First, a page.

10 April 2014: Heartbleed Security Announcement

Earlier on today we posted a statement for our customers regarding the Heartbleed security vulnerability, which is currently hitting the headlines. We thought we should post it here too, to cover all bases!

Please follow the link below to read the statement from our online product knowledge base: https://delib.zendesk.com/entries/51134327-10-April-2014-Heartbleed-Security-Announcement

If you’d like to read more about Heartbleed itself, we’d recommend this site: http://heartbleed.com

If you have any queries or concerns, don’t hesitate to get in touch.

Engagement Jobs this January

We like to keep an eye on the sorts of roles that are being filled in areas that relate to us and our customers, so this month we’ve put together a list of organisations that are hiring early this year. This month we’re focussing on roles within Local Government.

Community Engagement Officer, Surrey Heath Borough Council are looking for an excellent communicator and strong team player who will manage the delivery of a number of health, well-being, sport, and community development projects.

Senior Planning Officer, Kent County Council need a planner who will assess local plans and development proposals for their impact on Kent.

Planning Manager, East Sussex County Council are looking for a self-motivated team player who will be responsible for developing, monitoring and evaluating performance measures for the Children’s Services Planning and Performance team.

Communications Manager (maternity cover), Camden Council require an individual with excellent organisational and project management skills to manage internal and external communication and consultation strategies for the North London Waste Authority.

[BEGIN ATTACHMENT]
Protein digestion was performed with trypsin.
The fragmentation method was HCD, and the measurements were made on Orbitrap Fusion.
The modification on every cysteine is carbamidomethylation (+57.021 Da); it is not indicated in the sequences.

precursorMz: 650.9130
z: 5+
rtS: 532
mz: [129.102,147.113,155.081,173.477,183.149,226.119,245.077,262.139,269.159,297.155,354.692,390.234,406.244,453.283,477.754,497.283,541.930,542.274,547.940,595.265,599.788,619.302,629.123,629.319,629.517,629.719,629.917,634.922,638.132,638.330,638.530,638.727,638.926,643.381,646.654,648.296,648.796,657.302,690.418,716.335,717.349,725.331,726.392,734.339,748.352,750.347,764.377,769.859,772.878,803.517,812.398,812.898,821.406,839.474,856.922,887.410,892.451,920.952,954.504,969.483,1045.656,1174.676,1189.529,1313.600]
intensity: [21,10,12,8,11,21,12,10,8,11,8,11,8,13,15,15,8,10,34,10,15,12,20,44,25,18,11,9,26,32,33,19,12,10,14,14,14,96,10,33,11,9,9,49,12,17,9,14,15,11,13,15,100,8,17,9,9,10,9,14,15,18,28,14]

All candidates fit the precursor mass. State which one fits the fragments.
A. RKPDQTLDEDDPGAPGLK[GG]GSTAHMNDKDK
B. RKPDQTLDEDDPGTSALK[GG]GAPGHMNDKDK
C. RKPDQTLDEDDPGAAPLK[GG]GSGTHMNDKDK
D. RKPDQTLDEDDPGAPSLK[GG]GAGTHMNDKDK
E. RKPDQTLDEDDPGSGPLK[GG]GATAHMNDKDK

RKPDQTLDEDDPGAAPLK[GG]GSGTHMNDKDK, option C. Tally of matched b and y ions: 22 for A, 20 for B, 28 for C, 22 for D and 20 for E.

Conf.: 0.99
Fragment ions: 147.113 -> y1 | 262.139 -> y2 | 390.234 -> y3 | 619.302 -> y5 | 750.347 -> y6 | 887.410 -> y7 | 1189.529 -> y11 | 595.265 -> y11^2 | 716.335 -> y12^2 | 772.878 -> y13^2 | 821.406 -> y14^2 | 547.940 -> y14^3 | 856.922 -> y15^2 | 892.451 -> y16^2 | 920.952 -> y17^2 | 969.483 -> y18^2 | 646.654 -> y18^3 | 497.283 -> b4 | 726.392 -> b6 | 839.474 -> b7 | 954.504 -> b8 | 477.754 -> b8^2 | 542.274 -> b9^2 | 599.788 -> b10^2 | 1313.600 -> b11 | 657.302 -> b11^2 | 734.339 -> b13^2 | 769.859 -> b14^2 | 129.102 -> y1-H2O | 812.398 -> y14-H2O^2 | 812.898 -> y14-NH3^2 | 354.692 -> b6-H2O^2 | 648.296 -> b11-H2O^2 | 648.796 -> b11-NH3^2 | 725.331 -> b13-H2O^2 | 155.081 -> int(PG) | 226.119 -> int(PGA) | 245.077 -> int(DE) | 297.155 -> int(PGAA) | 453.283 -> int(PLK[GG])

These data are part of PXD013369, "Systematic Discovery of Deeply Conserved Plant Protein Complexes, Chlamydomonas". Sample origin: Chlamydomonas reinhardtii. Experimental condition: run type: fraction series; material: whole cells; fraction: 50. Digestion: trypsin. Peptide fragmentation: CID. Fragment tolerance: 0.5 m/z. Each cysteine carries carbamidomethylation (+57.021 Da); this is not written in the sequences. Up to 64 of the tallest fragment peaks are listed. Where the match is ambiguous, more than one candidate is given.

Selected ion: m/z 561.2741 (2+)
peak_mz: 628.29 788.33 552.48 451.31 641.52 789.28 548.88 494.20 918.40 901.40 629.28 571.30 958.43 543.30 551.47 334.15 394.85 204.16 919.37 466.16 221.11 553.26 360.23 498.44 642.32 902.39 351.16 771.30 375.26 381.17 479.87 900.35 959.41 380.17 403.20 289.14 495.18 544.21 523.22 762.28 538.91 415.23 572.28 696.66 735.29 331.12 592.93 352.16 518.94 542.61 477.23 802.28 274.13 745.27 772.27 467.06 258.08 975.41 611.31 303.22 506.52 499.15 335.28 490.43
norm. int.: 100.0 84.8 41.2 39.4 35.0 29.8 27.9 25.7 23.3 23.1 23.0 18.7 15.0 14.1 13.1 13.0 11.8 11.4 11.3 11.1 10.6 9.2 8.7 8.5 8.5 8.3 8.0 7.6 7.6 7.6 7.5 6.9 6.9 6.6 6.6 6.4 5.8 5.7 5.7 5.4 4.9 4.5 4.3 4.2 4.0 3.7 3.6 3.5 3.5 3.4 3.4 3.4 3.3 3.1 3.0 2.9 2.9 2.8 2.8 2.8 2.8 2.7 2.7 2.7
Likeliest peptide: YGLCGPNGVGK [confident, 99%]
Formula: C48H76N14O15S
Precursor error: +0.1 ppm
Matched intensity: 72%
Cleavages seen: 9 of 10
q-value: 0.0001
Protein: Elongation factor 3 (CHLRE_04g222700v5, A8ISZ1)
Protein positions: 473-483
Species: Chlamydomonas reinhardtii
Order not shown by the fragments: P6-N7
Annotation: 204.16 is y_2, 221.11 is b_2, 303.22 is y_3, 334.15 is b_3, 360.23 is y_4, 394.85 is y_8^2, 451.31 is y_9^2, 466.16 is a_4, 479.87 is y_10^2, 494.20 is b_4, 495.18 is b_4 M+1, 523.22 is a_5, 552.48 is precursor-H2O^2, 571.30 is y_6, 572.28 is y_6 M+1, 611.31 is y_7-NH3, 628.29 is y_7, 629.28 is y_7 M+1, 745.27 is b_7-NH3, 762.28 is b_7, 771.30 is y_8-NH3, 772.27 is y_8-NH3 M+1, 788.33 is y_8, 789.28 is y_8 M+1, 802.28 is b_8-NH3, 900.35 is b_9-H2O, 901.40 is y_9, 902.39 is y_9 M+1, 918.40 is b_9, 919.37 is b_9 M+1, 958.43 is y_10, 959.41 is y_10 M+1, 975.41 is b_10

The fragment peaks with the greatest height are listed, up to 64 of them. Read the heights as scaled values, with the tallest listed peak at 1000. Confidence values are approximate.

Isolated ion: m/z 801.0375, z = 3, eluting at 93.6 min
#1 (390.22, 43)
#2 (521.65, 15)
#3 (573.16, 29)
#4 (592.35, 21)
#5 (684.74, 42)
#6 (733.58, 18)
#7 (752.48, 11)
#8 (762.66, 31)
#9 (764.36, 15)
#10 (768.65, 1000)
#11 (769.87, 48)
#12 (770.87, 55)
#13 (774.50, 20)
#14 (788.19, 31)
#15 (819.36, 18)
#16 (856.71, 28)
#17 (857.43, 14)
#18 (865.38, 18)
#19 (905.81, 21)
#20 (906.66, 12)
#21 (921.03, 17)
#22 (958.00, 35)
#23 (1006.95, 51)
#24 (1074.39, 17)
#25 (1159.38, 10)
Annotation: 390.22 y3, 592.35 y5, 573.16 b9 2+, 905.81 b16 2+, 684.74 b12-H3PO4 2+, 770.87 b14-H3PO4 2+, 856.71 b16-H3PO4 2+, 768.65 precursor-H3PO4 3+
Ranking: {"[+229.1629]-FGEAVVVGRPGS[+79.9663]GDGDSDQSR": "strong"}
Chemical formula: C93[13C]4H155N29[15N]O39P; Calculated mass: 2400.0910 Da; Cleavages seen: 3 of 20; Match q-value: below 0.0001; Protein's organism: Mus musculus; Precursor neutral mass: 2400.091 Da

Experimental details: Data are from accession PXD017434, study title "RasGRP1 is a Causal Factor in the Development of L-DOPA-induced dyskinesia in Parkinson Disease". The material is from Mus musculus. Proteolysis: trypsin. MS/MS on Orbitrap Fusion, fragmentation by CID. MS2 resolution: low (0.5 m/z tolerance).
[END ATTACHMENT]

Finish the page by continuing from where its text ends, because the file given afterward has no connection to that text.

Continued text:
Senior Communications Officer, Camden Council need an individual who can provide strategic communications and consultation advice to senior managers and councillors, as well as managing the North London Waste Authority’s media relations strategy.

Policy and Research Manager, Kings Lynn and West Norfolk Borough Council are seeking someone to manage a team of project officers and oversee a number of high-profile policy projects involving schools, health and other sectors.

Head of Policy – Housing and Planning, London Councils, which represents the 32 boroughs and the City of London, are looking for a dynamic leader who will work with senior politicians and officers to help develop and articulate housing and planning policy across London.

Head of Communications, Adur and Worthing Councils want to find an ambitious communications professional who will lead a small team to help the councils engage with local communities.

Head of Communications – Culture and Sport, Aberdeen City Council are looking for an ambitious, creative and passionate person to be responsible for community learning, delivery of cultural opportunities and strategic development of sporting provision.

Friday round up

It’s Friday round up time again and, following a very merry Delib Christmas party last night, we are feeling festive (and sleepy) as we have a look at the consultations our simply brilliant customers have been running this week:

1) SEPA’s current condition and challenges for the future: Solway Tweed river basin district consultation.

The Scottish Environment Protection Agency’s consultation is an exercise in providing detailed information via Citizen Space. With a clear design, graphs and tabular data dotted throughout, it shows how scientific reports can be presented for viewing and responding to within the system. It’s such an interesting topic and way of displaying data that we had to share it.